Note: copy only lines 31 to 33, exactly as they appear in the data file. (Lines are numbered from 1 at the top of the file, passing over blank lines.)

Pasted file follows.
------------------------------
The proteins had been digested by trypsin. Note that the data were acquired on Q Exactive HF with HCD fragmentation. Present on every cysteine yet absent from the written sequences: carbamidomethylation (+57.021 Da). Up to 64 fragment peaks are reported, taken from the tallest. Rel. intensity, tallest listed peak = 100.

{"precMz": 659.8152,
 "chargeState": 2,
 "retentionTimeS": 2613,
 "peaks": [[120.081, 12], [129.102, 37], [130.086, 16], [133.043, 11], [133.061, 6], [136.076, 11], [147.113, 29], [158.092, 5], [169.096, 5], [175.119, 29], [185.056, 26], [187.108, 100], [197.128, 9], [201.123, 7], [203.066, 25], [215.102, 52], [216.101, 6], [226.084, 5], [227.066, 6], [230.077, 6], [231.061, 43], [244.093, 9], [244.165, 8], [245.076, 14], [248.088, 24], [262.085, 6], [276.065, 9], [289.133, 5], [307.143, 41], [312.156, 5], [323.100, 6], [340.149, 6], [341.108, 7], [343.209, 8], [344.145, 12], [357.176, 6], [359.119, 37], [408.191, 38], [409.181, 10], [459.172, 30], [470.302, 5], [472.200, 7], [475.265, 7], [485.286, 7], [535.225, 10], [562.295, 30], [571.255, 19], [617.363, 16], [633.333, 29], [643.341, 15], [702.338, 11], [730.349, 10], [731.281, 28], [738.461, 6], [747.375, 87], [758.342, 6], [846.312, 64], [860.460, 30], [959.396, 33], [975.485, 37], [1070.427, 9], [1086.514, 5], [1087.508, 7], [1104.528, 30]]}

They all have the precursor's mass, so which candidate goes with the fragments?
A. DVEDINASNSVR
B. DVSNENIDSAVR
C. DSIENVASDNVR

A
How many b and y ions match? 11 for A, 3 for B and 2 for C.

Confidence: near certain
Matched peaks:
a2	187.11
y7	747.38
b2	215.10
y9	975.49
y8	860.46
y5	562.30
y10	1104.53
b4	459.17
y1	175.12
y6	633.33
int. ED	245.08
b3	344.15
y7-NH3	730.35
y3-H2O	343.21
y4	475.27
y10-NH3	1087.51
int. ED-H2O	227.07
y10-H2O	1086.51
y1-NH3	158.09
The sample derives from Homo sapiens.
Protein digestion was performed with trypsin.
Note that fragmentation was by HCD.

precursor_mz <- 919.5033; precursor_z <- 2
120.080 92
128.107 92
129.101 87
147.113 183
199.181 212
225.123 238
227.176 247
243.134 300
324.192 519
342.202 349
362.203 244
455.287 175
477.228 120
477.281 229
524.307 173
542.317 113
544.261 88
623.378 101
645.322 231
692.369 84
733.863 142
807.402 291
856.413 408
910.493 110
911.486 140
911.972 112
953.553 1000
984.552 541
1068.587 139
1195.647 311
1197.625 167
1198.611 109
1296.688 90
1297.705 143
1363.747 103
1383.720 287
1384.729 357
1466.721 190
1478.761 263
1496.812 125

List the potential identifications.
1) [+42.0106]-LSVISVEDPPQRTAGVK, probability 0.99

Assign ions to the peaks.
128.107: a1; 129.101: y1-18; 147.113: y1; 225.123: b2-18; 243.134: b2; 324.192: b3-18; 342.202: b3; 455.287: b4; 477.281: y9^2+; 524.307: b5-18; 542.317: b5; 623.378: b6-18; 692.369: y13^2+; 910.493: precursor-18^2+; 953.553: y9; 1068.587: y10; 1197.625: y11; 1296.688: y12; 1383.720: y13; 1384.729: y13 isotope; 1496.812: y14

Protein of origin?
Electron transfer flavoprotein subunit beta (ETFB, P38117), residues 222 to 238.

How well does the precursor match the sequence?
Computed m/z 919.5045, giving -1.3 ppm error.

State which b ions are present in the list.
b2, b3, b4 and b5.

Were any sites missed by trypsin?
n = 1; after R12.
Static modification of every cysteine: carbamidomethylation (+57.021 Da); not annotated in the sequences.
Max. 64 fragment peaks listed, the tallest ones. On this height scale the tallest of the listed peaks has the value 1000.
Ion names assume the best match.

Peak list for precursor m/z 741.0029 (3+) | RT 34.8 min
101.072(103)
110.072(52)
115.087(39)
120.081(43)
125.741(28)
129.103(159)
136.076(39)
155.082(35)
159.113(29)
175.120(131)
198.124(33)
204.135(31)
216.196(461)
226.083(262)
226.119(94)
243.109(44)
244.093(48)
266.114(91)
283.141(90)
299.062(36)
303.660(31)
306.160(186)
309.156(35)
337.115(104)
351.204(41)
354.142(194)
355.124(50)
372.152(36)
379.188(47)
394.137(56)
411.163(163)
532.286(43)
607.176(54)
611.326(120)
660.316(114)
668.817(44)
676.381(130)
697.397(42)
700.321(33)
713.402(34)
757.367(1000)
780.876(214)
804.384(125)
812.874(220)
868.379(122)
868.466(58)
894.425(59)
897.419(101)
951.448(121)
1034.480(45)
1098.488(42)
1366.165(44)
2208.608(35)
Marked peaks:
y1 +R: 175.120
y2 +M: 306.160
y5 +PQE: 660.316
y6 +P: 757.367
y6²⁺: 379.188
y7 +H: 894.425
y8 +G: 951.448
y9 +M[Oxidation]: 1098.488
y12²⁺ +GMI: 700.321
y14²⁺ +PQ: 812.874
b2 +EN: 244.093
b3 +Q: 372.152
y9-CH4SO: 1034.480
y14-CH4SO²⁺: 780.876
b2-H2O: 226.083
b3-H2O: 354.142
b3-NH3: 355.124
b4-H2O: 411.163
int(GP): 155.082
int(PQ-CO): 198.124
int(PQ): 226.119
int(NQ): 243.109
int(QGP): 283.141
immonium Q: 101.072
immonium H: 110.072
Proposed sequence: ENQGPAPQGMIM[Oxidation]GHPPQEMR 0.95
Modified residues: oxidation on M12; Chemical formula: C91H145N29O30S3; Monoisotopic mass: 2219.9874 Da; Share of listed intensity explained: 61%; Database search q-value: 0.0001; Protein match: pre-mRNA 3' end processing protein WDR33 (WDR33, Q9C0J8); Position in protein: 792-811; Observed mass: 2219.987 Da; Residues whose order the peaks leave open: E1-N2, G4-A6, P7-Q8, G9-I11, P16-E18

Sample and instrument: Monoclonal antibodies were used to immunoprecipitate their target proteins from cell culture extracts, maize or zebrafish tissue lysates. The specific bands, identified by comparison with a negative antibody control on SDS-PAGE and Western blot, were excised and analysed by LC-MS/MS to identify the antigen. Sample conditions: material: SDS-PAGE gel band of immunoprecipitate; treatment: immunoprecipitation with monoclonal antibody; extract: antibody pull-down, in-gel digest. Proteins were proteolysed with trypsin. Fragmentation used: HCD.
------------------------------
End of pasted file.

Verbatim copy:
y10-H2O	1086.51
y1-NH3	158.09
The sample derives from Homo sapiens.